Death threats? Actual (sorta) detective work? An officer shot in the line of duty? What is this, Law and Order?
“Christmas” began with a Santa brawl set to the Greatest Christmas Song of All Time and Boyle advising Peralta to “hit him in his fat cherry cheeks!” This is otherwise known as standard Brooklyn Nine-Nine fare. But it ended with police-procedural dramatics that involved the entire squad hunting down Collin Haimes, a recently released serial killer Holt locked up as a brash youth. The premise is set when “The Freestyle Killer,” as Haimes is known—he killed all four members of a swim relay team—starts sending anonymous death threats to Holt, and, per police protocol, he must be protected 24/7 until the person sending the threats is apprehended. Holt, in his first real character-judgment misstep, selects Peralta to be his bodyguard with the expectation that Peralta will eschew the rules when Holt reveals that it is merely a hoax.
Holt somehow overlooks, however, that this detail allows Peralta complete control of all of Holt’s actions, which of course is far more tempting than simply shirking the assignment. In the course of what follows, Peralta takes Holt to a safe house wherein he handcuffs the two of them together, and very tame hijinks ensue. Unfortunately, this accounts for the meat of the episode, and it is largely unentertaining save for a few scattered Sambergisms and Braugherisms. It is true that the uncapitalized-upon potential in this scenario is a minor failure by the writers, but more significantly it shows how much the success of the series thus far has come to rely on the supporting cast. Where “Thanksgiving” excelled by placing the entire cast together in one room, “Christmas” fails by separating the detectives of the nine-nine into three separate arcs.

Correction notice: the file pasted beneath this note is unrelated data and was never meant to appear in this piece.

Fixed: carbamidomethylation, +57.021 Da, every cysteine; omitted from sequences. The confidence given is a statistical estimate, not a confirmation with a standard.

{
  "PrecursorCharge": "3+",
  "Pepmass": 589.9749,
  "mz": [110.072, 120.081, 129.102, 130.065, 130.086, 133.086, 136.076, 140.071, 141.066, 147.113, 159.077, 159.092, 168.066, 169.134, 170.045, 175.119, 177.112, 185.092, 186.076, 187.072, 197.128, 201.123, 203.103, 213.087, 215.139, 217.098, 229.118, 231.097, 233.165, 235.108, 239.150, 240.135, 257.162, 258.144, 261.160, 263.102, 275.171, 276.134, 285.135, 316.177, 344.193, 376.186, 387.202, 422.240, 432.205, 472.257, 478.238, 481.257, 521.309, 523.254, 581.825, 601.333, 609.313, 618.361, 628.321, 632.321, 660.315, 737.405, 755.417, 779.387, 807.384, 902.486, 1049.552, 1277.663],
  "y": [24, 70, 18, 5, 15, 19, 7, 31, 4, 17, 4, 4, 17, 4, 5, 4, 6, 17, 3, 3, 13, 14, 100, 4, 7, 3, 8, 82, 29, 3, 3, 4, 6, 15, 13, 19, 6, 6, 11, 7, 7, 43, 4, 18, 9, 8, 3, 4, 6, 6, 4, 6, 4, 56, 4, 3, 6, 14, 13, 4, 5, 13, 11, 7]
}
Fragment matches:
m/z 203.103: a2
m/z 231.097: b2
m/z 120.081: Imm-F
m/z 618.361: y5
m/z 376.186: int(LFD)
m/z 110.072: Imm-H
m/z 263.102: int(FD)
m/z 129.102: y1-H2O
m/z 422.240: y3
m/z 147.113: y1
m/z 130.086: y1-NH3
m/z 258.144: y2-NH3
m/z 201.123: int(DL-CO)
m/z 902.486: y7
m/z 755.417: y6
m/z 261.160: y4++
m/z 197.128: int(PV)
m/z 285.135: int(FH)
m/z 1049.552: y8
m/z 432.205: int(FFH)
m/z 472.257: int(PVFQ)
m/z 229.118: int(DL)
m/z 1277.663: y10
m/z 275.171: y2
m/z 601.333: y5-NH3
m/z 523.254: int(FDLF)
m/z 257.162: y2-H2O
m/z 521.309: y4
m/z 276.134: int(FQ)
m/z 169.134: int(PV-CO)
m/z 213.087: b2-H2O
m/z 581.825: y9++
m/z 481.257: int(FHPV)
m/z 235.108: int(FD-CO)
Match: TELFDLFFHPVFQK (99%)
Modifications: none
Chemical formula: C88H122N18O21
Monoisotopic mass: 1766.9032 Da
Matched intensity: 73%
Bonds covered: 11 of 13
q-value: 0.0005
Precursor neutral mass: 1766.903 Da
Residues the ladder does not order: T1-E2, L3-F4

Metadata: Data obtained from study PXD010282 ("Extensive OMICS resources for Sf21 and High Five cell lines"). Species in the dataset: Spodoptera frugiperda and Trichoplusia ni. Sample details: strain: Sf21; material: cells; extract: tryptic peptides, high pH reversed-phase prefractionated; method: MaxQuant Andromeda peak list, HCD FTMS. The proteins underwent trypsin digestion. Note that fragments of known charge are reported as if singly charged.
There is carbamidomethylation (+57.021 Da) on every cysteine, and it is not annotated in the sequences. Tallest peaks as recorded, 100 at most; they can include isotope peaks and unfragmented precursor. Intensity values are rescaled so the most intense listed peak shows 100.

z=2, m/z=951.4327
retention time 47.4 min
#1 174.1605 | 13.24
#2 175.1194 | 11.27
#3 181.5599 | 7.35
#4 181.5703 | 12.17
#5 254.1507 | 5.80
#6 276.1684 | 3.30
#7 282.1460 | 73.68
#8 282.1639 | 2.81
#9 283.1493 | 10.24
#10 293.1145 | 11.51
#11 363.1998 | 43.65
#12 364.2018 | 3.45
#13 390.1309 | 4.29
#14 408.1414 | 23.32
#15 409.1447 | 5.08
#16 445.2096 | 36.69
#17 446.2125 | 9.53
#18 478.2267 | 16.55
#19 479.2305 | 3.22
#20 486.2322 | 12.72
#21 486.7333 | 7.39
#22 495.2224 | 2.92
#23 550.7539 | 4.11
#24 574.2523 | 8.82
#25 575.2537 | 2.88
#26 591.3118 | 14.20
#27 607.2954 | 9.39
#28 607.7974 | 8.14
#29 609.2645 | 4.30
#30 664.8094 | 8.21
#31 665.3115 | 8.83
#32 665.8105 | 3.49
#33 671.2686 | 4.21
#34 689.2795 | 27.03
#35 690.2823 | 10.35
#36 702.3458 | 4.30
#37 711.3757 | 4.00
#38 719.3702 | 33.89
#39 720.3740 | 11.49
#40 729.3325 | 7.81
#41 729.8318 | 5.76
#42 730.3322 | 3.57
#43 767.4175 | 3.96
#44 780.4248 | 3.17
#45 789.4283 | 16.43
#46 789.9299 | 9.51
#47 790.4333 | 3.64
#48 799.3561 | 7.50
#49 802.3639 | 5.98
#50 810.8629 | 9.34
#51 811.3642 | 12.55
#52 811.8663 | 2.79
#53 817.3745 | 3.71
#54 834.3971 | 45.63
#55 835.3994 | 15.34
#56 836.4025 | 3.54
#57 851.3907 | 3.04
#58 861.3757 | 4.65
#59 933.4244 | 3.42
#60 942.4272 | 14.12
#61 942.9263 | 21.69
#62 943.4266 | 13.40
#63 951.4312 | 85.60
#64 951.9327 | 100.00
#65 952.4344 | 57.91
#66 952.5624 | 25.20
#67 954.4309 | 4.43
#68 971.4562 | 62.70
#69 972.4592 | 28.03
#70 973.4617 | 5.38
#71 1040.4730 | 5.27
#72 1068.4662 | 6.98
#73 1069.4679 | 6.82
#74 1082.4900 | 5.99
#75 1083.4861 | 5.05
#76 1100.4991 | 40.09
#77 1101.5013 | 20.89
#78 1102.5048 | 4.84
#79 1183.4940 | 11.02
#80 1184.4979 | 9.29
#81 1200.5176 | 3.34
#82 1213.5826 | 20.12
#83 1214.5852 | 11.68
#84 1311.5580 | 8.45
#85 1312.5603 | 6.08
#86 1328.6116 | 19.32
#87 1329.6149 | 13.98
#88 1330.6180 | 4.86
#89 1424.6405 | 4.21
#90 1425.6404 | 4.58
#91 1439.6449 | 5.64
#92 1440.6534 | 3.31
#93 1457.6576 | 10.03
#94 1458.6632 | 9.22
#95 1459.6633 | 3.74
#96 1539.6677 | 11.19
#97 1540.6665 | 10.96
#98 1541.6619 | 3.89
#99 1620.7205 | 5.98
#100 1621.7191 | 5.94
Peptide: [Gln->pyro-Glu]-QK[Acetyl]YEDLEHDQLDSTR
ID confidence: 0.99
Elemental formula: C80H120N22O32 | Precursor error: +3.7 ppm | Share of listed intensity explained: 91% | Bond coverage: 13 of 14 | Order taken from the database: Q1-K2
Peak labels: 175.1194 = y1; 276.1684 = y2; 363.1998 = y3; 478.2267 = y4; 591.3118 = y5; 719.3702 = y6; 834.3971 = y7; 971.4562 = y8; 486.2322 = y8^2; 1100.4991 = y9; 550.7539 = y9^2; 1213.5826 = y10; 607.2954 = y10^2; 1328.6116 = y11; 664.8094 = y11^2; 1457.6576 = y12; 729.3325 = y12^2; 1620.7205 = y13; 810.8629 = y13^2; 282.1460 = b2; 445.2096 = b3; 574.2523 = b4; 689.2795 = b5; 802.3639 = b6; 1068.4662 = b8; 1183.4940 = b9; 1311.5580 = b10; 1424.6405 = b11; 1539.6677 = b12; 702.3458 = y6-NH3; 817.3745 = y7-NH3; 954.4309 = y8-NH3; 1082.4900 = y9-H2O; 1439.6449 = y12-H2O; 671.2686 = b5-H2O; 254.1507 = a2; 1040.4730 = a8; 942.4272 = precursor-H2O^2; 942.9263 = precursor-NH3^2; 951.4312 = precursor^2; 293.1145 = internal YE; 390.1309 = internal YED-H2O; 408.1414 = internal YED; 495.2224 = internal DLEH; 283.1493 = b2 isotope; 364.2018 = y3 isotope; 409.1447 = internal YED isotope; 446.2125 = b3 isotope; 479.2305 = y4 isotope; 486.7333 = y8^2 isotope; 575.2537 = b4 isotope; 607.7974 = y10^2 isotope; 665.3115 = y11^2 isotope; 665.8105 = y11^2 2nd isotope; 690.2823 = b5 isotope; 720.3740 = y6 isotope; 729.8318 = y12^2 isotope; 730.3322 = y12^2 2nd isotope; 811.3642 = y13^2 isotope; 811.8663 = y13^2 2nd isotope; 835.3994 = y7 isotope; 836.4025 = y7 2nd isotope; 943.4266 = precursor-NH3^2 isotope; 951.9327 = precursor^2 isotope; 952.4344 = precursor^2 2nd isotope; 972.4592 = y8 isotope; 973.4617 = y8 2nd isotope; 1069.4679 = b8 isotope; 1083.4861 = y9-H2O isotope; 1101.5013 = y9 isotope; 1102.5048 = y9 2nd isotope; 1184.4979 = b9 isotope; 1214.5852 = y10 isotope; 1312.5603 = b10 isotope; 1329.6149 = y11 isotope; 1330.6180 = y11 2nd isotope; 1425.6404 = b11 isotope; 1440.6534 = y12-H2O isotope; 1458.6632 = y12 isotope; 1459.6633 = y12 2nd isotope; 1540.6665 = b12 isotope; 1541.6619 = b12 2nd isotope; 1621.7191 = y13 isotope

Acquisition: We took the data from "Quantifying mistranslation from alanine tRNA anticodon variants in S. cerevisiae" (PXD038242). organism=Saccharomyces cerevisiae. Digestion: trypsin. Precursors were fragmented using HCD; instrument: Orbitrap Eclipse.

While Peralta and Holt (and eventually Boyle) are chained together, Jeffords undergoes a psych evaluation to determine his field-readiness, and Santiago attempts to make the perfect Christmas card for Captain Holt, which involves photographing a smiling Diaz. Both these secondary arcs are pretty uninspired—despite Gina’s best efforts: “Psychologists are just people who weren’t smart enough to be psychics.”—by Brooklyn Nine-Nine’s humor standards, but it turns out that both situations are slow-played for a decent payoff at the end of the episode, when all three arcs converge. When Peralta convinces Holt to investigate the death threats, and Holt subsequently realizes that they are the dastardly work of The Freestyle Killer, the entire precinct works to track him down and arrest him. This culminates in a shootout in which Terry, after clearing himself for duty, tackles Haimes just before he is able to exact revenge, but not before he shoots Charles, who saves Rosa’s life.
The minor takeaway from the episode is that Holt’s lessons to Peralta about teamwork have taken root, and, in fact, that Holt accepts that he does not need to be a lone wolf, either. The major development, other than the slow drift toward police procedural, is the renewed will-they, won’t-they between Charles and Rosa. What at first seemed like another instance of an unfortunate staple of popular comedy—Joe Lo Truglio is 10 years older than Stephanie Beatriz and nebbish—has blossomed into a relationship of mutual respect. Despite her repeated rejections early in the episode, it’s clear Rosa continues to revise her opinion of Charles as he demonstrates how great a person he actually is. Whether a romantic relationship ever comes to fruition or not, Boyle’s continued courtship gives viewers another good reason to watch the series week-in and week-out.